What you’re aiming for here is a mix of carbs, long-lasting proteins, and quick-acting sugars.  The mix should taste good, or you won’t eat it.  Gorp makes a great substitute for meals when you either don’t want to stop, or don’t have time to stop.  Almost anything can go into it.  Coconut, citrus peels, seeds, nuts, dried fruits, breakfast cereals, dried vegetables, various spices and herbs, candies, marshmallows, crackers, cookies, pretzels, etc.  The most important thing is to make sure it tastes good to you.

Enjoy!

Post # 86 Frittatas Are Eggs!

January 18, 2013 at 12:44 PM | Posted in Uncategorized | Comments Off on Post # 86 Frittatas Are Eggs!

Okay, I couldn’t come up with a cool or cute headline for today’s post so my quirky sense of humor came up with Charles Heston screaming “Soylent Green is people!” at the end of the movie.  So, Frittatas are eggs!

Since it’s been an eggy week, starting with Green Eggs and Ham and moving into Shirred Eggs, I decided to end the week with eggs and tell you about frittatas.  But first, Kitchen Nightmares update.

There is no update.  I did zero work on the kitchen this week.  I used the kitchen a lot, baking bread, making cake, fixing lunches and dinners, gallons of soup, etc.  But no unpacking got done.  Call me lazy, despondent, whatever.  I did, however, start the second novel, so I guess that’s something.  Now, on to the eggs!

I never think about eggs without thinking about Cicely Tyson’s comment about them in the movie “Fried Green Tomatoes.”  She said about a white character who is biased against blacks (in 1940’s southern Alabama) “Oh, it don’t make no sense, no how.  He won’t sit with a colored man, but he’ll eat an egg that shoots right outa a chicken’s ass!”

Okay, enough about that.  Let’s dish eggs.

Eggs are about the most versatile food around.  They’re also about the most nutritious.  I’ve blogged about egg salad, omelets, shirred eggs, and more.  I’ll be talking about eggs a lot in upcoming posts over time because of their versatility.

A frittata is an Italilan version of a quiche or omelet.  The primary difference is that the frittata is typically not folded or baked.  It’s cooked in a skillet until set.  The bottom is very brown and crispy, while the top is still soft and creamy.  One variation has the frittata being either flipped to cook on both sides, or grilled under the broiler to cook the top.  The broiler method is used when there is cheese on top so the cheese will melt and brown into a crust.  Think of an egg only pizza and you have the idea.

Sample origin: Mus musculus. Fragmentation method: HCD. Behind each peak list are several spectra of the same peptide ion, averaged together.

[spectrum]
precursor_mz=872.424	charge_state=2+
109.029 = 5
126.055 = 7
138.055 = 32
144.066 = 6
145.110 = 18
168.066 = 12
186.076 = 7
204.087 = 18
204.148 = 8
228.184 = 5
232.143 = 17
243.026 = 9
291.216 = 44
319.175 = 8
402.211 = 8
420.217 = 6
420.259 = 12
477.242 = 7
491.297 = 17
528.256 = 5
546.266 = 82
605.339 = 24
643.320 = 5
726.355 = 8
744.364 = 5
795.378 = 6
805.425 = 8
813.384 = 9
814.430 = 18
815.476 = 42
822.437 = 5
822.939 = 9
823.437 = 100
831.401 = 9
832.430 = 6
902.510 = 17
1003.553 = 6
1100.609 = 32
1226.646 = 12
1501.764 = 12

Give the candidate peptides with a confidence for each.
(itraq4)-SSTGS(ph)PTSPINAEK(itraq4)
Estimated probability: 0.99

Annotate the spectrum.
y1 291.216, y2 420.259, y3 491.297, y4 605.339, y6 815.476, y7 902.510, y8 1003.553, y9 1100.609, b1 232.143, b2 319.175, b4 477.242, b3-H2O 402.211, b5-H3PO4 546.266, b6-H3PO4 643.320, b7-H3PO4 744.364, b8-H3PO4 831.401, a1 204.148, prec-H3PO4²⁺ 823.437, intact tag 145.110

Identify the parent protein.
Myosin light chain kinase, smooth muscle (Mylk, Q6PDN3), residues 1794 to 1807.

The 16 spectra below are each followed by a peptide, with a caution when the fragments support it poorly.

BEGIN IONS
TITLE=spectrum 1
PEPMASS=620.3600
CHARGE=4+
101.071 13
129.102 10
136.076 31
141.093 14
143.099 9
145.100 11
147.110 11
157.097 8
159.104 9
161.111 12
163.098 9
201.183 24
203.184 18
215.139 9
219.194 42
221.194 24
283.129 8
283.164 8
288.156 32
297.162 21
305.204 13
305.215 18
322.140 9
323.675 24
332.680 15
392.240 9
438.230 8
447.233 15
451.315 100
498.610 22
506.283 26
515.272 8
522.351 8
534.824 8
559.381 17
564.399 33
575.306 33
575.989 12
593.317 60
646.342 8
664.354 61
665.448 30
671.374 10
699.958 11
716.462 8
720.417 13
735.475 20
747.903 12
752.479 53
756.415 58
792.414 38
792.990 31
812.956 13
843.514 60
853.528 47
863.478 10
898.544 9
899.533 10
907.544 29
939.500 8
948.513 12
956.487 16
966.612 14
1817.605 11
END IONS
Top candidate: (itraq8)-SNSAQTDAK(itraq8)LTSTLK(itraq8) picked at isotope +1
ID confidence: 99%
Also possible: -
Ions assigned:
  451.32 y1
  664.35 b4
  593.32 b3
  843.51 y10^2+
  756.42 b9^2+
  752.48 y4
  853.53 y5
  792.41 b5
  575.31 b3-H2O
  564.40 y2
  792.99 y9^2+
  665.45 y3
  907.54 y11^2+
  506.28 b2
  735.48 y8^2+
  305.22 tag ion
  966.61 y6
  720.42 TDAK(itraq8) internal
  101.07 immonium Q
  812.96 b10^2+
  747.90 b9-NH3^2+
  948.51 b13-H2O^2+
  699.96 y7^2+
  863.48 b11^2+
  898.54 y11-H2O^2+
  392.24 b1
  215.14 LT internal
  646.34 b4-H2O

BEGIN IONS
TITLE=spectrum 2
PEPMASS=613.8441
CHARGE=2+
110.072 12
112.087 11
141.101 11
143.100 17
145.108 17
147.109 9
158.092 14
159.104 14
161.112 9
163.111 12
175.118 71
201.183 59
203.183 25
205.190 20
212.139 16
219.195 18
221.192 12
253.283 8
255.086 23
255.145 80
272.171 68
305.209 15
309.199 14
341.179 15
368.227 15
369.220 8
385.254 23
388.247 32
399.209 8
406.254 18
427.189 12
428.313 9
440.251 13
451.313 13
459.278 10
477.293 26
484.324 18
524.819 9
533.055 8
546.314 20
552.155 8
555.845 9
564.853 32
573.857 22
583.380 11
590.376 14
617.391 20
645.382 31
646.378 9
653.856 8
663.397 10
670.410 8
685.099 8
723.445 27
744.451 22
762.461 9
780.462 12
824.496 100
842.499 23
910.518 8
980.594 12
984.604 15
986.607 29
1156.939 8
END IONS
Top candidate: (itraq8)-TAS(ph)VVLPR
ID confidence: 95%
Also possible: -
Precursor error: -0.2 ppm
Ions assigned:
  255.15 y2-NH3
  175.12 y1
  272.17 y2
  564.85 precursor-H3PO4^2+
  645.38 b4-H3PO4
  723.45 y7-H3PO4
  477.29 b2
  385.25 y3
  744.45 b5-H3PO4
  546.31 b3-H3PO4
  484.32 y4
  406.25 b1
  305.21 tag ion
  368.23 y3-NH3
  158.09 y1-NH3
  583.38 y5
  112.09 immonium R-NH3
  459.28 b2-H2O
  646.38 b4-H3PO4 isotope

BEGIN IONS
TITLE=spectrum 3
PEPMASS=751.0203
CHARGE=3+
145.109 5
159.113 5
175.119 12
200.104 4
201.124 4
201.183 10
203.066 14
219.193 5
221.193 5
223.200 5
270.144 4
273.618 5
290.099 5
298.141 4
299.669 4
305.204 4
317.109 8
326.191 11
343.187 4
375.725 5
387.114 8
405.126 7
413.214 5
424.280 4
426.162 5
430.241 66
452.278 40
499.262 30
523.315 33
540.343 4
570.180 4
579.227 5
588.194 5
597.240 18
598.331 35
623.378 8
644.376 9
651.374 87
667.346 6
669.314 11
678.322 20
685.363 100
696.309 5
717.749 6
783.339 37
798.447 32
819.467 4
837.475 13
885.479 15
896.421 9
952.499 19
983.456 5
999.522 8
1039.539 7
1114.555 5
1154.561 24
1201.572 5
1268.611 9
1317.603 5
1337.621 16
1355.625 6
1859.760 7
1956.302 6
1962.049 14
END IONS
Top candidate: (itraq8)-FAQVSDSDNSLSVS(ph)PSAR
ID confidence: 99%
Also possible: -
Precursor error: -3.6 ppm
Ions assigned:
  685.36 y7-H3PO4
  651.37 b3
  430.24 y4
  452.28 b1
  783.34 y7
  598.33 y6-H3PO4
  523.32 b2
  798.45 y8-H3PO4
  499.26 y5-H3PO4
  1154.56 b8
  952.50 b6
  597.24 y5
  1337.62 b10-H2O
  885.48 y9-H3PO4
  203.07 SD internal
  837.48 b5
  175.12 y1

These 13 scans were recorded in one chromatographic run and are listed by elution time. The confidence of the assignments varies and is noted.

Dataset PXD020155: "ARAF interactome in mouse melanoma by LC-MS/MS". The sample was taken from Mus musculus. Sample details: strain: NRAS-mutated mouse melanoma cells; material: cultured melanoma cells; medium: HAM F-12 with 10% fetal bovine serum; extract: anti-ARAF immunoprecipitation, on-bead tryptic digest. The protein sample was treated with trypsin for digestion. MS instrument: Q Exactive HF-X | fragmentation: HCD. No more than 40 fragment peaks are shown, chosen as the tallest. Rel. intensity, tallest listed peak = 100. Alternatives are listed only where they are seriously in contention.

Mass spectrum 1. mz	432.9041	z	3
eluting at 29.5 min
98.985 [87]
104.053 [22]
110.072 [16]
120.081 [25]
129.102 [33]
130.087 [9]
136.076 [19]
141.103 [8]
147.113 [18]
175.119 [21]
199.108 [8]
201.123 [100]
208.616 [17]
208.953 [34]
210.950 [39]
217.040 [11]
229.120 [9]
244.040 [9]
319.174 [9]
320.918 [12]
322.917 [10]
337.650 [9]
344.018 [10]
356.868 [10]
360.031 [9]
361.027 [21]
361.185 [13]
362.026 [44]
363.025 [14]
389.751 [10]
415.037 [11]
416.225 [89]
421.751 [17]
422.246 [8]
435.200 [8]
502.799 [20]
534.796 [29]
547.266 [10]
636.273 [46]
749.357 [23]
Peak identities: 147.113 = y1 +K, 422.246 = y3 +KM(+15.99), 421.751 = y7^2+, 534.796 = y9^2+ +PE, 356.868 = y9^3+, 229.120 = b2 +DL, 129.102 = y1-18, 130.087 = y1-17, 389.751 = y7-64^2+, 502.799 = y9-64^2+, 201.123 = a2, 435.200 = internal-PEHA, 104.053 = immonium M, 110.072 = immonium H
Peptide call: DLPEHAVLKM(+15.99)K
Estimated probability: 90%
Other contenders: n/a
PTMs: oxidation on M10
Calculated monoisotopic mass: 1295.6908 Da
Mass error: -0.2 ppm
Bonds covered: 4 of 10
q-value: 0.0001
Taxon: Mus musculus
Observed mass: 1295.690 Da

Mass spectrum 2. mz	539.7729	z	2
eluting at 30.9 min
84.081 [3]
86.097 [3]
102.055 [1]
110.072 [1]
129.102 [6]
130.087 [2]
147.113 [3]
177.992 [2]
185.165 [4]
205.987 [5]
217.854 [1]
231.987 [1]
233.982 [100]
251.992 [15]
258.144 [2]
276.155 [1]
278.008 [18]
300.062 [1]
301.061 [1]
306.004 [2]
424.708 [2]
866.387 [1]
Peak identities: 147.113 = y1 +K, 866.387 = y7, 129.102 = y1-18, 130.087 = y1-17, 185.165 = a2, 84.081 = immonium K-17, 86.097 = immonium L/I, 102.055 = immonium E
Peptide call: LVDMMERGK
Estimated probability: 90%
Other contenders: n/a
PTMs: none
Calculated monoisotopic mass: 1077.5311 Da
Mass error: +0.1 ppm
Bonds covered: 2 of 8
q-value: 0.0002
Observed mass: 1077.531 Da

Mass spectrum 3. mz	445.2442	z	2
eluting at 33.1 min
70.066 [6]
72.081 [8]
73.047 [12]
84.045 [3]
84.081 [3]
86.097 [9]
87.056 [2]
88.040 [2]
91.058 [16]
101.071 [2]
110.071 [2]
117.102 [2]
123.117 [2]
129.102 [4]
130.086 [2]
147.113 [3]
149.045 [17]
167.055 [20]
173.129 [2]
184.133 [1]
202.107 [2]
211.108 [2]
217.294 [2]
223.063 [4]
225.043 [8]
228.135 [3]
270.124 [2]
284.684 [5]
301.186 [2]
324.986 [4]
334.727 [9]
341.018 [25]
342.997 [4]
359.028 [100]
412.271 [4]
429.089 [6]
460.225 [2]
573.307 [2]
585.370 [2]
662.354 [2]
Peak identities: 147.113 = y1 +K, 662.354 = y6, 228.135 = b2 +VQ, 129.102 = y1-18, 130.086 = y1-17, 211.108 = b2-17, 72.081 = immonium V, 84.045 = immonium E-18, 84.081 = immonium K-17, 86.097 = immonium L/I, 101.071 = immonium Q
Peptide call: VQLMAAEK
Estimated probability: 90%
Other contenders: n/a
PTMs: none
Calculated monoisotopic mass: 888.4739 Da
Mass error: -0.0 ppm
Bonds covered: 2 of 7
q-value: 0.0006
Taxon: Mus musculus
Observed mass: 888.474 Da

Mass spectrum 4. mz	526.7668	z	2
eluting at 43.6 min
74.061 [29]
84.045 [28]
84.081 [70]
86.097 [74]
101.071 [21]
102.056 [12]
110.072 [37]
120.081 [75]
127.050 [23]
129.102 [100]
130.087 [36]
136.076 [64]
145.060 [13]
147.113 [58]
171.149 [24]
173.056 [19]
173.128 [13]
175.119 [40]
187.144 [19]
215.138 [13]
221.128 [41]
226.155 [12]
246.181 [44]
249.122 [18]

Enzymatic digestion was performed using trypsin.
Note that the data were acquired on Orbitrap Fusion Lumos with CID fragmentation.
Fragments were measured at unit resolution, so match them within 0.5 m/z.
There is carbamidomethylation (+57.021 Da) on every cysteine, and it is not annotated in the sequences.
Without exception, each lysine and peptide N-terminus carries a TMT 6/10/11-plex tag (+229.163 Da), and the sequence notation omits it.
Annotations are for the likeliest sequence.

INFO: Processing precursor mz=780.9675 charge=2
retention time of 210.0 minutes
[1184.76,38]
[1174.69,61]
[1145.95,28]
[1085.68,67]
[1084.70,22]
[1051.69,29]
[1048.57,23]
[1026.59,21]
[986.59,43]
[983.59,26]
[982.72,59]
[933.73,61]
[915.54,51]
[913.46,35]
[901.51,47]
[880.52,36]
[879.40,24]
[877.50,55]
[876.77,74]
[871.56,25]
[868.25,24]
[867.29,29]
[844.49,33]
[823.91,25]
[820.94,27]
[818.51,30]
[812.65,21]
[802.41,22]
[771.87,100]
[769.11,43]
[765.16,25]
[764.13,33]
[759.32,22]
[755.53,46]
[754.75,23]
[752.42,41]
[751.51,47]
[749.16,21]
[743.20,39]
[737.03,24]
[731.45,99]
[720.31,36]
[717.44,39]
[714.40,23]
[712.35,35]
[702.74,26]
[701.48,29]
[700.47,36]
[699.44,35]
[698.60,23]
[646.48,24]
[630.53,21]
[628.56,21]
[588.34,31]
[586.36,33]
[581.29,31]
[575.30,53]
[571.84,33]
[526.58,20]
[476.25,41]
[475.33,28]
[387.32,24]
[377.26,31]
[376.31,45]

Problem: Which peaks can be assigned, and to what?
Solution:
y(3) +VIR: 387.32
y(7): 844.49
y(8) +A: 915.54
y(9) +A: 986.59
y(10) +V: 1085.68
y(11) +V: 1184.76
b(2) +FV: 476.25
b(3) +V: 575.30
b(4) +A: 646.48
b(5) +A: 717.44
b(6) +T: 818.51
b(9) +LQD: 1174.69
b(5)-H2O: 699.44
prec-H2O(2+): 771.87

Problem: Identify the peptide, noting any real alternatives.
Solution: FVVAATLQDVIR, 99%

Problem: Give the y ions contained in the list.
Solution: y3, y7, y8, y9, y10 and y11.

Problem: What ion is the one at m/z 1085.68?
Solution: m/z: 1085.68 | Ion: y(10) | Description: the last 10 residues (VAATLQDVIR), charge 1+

frittata 01

 

Frittatas are cooked in a skillet and can be as large or as small as is needed.  They can be filled with anything at all that’s at hand.  I’ve seen frittatas made with leftover spaghetti noodles, or home-fried potatoes, or leftover salad.  Frittatas can be elegant or home-style.  They’re as versatile as the ingredients you have on hand.

First, you need eggs.  Then, you need whatever fillings you’re going to use.  As an example, I’m going to describe a frittata I made a couple of nights ago for Partner/Spouse.  Partner/Spouse was working very late and didn’t arrive home until nearly 9pm.  FiL and I had made omelets earlier, along with home-fried potatoes.  Our omelets had cheese, bacon bits, onion, and mushrooms.  Partner/Spouse doesn’t like mushrooms (I know!  Right?) and shouldn’t eat cheese very often.  So what we were left with, for his omelet was onion and bacon bits, along with fresh cooked potatoes.  While I was heating the potatoes, the idea of a frittata came to me.  So I broke three eggs into a bowl, scrambled them well, and added about a tablespoon of bacon bits.  Then I added the onion to the potatoes and let them cook together until the onions softened and released their flavors.  While the pan was hot, I poured the eggs around the edge of the skillet, then into the center so they were evenly distributed.  While the eggs were cooking, I sprinkled more onion and bacon bits over the top.  Once the eggs had cooked for a couple of minutes, I used a wooden spatula to loosen the frittata.  While the eggs cooked, I moved the frittata around the skillet every thirty seconds or so to keep the bottom from burning and to evenly cook the egg top.  After a few minutes, the eggs on top had set so I slid the whole frittata onto a plate.  I put on salt and pepper and served it up with some fresh bread toast.

That’s a frittata and that’s really how easy it is.  Start with a hot skillet, but not so hot that it burns the eggs.  Mix the eggs and add any ingredients to them that you like.  Put any fillings that need to be in the pan before the eggs to the pan and allow them to become hot.  Pour in the eggs and distribute them evenly.  Cook, garnish, and serve.  Fillings are limited only be your imagination and what you have on hand.  Experimentation will yield surprising results.  You can make a frittata for one or for a family.

Enjoy and let me know if you try one!

Post # 85 Shirred Eggs, What the Heck Are Those?

January 16, 2013 at 12:37 PM | Posted in Uncategorized | 4 Comments